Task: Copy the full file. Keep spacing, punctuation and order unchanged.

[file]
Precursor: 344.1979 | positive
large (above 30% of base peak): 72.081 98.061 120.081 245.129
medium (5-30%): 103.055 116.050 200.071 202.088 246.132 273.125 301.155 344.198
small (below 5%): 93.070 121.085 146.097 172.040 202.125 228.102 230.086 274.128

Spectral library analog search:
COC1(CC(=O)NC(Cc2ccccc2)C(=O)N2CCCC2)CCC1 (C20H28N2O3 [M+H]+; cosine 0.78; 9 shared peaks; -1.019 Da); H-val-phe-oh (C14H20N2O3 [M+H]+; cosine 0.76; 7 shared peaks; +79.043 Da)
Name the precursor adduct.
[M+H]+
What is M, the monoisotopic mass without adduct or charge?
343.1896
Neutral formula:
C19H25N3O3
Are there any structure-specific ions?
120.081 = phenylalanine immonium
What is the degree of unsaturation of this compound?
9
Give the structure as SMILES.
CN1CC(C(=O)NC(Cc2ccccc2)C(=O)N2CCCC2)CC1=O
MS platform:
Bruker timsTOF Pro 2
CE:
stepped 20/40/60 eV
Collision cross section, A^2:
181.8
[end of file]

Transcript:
Precursor: 344.1979 | positive
large (above 30% of base peak): 72.081 98.061 120.081 245.129
medium (5-30%): 103.055 116.050 200.071 202.088 246.132 273.125 301.155 344.198
small (below 5%): 93.070 121.085 146.097 172.040 202.125 228.102 230.086 274.128

Spectral library analog search:
COC1(CC(=O)NC(Cc2ccccc2)C(=O)N2CCCC2)CCC1 (C20H28N2O3 [M+H]+; cosine 0.78; 9 shared peaks; -1.019 Da); H-val-phe-oh (C14H20N2O3 [M+H]+; cosine 0.76; 7 shared peaks; +79.043 Da)
Name the precursor adduct.
[M+H]+
What is M, the monoisotopic mass without adduct or charge?
343.1896
Neutral formula:
C19H25N3O3
Are there any structure-specific ions?
120.081 = phenylalanine immonium
What is the degree of unsaturation of this compound?
9
Give the structure as SMILES.
CN1CC(C(=O)NC(Cc2ccccc2)C(=O)N2CCCC2)CC1=O
MS platform:
Bruker timsTOF Pro 2
CE:
stepped 20/40/60 eV
Collision cross section, A^2:
181.8